Which picture above most closely resembles your classroom?

I want to tell you an embarrassing story about a time I almost lost my neighbour’s dog.

It was a cool Autumn night, with a gentle breeze swaying through the pine trees. Daisy, my neighbor’s friendly and excitable poodle was leashed at my side. She was my responsibility while Jennifer, my neighbour was away on business.

And although Jennifer gave me only one instruction for watching Daisy: ‘Please don’t let her off her leash…” Naively, I decided that because we were in a fairly enclosed park, it would be ok. Besides, why should Daisy be forced to stay right next to me anyways, right?


Within a nanosecond of unhooking Daisy, she was gone.

I spent the next 20 minutes sprinting full speed behind Daisy while she weaved in and out of traffic and busy side streets. How she managed not to get hit by a car still baffles me to this day. Miraculously, she made it home unscathed, but that would be the last time I would be entrusted to her care.

What does this story have to do with ‘learner-centered classrooms??’

What happened to Daisy is what happens to some of our learners when we introduce wide open, project-based learning experiences for the very first time. We naively assume that by giving them full autonomy, they will somehow know which way to go.

But building this level of self- regulation and self-management takes time.

It requires the ability to prioritize, organize time, delegate tasks, establish milestones, and work with groups.

A 100% learner- led/learner-directed classroom should be the goal, but it shouldn’t be the starting point. Here are five strategies to start building those skills.

Morning Meeting/Circle Time: Elevating student voice and building Reflective Skills

Do you hold regular class meetings? Class meetings are a great way to elevate student voice, introduce leadership skills, and create community within your classroom. I like to center meetings around a familiar structure of greetings, a warm-up game, focused discussion, and a chance to address challenges faced in the classroom. As students became more familiar with the structure, I begin delegating roles of notetaker, facilitator, activity leaders, and discussion starter to students themselves. This slowly built their confidence to take on bigger roles in the classroom.

Learn more about morning meetings – -> ‘The Power of Morning Meetings’

End units with Presentations of Learning NOT tests: Build skills of Communication and Critical Thinking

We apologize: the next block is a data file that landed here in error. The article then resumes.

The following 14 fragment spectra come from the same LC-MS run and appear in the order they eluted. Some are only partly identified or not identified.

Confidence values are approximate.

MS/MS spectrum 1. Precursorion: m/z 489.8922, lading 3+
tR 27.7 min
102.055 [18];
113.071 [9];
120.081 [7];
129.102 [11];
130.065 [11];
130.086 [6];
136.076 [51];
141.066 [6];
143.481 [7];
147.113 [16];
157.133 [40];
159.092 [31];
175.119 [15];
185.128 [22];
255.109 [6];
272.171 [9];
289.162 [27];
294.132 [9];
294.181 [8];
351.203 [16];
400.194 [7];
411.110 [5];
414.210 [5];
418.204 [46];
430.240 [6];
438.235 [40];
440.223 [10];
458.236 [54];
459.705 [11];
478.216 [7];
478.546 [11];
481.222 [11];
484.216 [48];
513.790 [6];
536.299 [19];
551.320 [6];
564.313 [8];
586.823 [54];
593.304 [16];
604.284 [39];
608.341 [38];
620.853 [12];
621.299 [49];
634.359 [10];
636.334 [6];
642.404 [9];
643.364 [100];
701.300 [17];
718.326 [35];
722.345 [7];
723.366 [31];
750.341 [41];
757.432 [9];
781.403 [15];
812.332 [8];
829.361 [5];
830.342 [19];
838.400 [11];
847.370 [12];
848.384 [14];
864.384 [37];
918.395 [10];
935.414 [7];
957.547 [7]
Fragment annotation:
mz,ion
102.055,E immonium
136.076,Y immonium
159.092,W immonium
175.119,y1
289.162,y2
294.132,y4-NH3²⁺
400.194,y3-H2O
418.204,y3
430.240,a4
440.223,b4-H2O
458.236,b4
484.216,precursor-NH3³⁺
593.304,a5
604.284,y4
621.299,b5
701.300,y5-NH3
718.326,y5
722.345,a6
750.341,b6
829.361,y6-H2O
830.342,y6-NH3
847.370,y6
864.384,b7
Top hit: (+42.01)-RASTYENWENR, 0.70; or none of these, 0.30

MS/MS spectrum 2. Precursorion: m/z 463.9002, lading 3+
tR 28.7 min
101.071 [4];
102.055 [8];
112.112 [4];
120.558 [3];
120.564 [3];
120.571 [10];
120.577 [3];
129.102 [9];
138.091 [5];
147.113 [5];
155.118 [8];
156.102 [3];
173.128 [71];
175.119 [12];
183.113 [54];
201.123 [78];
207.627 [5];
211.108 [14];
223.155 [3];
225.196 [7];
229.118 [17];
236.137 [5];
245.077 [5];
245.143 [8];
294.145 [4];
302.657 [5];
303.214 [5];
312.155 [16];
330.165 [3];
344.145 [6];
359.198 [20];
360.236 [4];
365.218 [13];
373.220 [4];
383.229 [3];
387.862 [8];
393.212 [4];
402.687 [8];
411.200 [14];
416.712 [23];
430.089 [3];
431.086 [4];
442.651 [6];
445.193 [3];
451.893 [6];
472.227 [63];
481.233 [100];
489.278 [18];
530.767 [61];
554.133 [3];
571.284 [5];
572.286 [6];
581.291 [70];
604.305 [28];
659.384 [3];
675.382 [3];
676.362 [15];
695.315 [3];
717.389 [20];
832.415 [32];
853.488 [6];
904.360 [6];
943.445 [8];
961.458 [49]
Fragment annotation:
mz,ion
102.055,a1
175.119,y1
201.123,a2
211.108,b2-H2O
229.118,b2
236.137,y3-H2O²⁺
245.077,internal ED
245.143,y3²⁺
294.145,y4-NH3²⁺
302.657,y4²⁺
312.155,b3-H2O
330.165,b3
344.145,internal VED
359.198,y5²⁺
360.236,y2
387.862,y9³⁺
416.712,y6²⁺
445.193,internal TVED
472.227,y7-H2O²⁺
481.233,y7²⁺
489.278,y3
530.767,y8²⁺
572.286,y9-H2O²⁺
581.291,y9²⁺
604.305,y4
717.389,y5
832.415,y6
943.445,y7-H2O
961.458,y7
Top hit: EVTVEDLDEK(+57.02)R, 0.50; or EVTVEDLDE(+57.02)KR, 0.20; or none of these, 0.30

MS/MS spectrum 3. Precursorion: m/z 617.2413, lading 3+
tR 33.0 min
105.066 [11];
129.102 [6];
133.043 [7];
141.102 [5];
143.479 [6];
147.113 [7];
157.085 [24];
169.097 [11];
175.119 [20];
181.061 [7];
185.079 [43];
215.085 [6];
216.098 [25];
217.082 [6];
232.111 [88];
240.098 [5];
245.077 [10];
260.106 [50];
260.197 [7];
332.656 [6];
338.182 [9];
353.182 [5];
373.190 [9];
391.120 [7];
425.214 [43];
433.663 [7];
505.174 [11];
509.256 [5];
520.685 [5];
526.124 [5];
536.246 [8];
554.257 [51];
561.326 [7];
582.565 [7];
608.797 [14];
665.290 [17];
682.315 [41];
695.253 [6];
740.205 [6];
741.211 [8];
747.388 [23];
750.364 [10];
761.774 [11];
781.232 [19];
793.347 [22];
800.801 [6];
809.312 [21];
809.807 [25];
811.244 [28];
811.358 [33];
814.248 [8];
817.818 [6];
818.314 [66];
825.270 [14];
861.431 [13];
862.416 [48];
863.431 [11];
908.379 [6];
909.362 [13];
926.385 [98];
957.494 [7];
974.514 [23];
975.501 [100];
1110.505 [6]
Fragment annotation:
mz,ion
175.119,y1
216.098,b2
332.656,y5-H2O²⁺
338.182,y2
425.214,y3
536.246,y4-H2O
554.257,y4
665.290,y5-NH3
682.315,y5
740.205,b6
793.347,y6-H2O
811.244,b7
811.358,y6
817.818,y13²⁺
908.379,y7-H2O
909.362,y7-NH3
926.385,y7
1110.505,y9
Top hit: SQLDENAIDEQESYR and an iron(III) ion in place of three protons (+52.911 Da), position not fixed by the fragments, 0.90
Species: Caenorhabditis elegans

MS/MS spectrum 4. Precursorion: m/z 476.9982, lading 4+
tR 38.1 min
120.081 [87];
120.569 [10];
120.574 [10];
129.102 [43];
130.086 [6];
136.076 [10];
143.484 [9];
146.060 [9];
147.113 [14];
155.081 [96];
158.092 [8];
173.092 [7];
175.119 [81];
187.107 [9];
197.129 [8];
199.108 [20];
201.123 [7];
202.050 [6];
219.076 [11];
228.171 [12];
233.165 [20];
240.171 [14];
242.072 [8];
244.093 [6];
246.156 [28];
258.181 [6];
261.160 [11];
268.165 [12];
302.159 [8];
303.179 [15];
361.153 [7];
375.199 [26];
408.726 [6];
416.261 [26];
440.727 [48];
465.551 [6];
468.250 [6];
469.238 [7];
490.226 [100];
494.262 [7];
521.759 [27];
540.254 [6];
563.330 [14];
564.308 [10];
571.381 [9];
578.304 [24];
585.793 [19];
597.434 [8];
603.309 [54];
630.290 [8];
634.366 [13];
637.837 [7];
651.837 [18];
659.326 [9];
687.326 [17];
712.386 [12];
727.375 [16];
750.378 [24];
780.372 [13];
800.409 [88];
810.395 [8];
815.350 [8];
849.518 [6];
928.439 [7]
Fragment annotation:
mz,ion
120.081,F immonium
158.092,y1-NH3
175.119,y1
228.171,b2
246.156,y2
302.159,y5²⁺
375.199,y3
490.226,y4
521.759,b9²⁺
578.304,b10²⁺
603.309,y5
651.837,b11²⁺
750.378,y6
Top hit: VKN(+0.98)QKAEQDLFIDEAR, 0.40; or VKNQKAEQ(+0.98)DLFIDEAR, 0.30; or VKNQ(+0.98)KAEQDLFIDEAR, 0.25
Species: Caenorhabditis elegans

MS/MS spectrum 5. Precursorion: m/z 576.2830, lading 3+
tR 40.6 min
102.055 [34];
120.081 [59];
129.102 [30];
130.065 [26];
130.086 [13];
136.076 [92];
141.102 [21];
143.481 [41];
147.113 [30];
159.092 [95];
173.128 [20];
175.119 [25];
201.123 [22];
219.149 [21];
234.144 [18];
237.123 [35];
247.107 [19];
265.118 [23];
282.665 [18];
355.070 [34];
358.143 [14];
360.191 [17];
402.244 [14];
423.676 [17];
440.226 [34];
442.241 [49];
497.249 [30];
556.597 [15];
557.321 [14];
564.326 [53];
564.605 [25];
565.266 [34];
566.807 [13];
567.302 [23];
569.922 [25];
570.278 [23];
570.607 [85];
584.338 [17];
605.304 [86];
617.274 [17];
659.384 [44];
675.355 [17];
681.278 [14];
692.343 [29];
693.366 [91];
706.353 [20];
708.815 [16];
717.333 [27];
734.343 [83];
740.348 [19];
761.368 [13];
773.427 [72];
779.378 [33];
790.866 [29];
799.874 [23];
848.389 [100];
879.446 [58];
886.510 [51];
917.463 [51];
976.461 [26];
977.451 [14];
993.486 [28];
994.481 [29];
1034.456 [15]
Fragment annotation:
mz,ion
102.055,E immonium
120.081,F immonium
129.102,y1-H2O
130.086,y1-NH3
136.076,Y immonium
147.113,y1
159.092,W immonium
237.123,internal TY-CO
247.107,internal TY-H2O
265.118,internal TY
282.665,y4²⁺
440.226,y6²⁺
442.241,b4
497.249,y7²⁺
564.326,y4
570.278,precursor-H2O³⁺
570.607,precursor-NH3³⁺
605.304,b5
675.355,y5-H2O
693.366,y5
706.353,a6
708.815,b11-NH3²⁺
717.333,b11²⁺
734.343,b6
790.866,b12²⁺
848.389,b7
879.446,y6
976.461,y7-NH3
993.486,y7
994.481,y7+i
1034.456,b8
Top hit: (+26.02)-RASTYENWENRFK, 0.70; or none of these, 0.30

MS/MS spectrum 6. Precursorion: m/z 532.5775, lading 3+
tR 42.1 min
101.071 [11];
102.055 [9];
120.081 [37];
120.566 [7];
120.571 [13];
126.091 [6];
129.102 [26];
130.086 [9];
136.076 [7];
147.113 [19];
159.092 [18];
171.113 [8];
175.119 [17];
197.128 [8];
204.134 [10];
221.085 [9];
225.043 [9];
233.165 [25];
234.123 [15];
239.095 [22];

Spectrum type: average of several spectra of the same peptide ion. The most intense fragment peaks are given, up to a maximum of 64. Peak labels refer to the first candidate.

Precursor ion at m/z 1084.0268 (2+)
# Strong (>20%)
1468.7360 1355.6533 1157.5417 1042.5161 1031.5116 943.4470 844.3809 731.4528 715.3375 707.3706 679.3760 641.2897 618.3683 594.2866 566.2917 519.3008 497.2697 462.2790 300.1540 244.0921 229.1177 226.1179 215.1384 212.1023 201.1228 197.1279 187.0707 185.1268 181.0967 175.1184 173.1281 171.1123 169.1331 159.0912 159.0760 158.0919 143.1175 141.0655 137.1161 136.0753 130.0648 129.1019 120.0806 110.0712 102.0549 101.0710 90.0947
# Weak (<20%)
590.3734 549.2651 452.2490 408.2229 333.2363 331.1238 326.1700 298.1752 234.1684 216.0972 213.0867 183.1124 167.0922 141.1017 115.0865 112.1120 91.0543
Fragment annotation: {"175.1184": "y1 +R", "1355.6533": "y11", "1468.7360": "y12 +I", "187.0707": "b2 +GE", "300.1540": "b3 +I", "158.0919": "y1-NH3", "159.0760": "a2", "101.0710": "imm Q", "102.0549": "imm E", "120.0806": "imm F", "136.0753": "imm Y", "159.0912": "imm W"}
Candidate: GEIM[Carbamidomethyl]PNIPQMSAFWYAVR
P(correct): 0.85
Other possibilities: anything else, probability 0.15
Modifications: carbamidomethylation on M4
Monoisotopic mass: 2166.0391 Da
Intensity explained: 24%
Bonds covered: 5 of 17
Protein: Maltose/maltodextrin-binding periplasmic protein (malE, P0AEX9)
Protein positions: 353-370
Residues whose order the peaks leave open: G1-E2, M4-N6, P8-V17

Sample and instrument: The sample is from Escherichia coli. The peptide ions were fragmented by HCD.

How do you typically end your units of study?

Most teachers end with a big exam, extended essay, or closed question. The problem with these forms of assessment is that they test only a surface level of understanding. To really see what students know, give them the opportunity to present their learning. Provide them a list of the standards taught, and allow them to pick 2-3 to share on a deeper level. Provide a basic framework for planning the presentation, and allow their peers to serve as the ‘panel.’

Here is an example of a POL from High Tech High – -> Presentation of Learning

Quick Design Challenges: Building Skills of Creativity and Collaboration

If we are hoping our students to self manage 6-8 week long project experiences, its helpful to help them experience quick ‘wins’ with smaller design challenges first. A design challenge usually has a very clear outcome, limited materials, and tight parameters to work within. For example, ‘build a bridge to hold this toy car between two tables.’ ‘Build the highest tower using only these spaghetti noodles and marshmallows.’ When running these challenges, snap photos and make observations around how teams work together and come up with creative ideas. This positive re-enforcement will help foster the culture to allow for more learner-centered experiences.
Get inspired- 100 + Design Challenges – -> PBS Design Squad 

Student Portfolios: Build skills of reflection and empathy

During extended learning experiences, how do you help foster student growth and reflection? Blogs or portfolios are a great framework to capture reflection and help students discuss deeper levels of learning. For younger learners, I suggest ‘Seesaw,’ and for older learners, a blog creation site like Weebly or WordPress is best. Provide structure for each entry at first, and gradually allow for more open ended reflection. Here is an example of a student blog, and below are 10 great questions to ask to prompt deeper levels of thinking.

Develop Reflective Learners – – -> 10 questions to ask

Student-Led Conferences: Building skills of self-awareness

Most schools hold exhaustive parent teacher conferences around this time of the year. Parents are crammed into a 15-20 minute window to hear about their child’s progress from each of their 6+ teachers. The conversation is generally way too short, way too academic focused, and rarely touches on deeper, more meaningful reflection around how the child best learns. That needs to change. ‘Student-led conferences’ puts ownership of learning experiences in the learner’s hands, while also allowing you to offer deeper insight. To structure them, provide students a planning guide and time within class to prepare evidence of work.

Student-Led Conference Sample Planning Guide  – -> Planning Guide
Student-Led Conference Overview – -> SLC overview with Ron Berger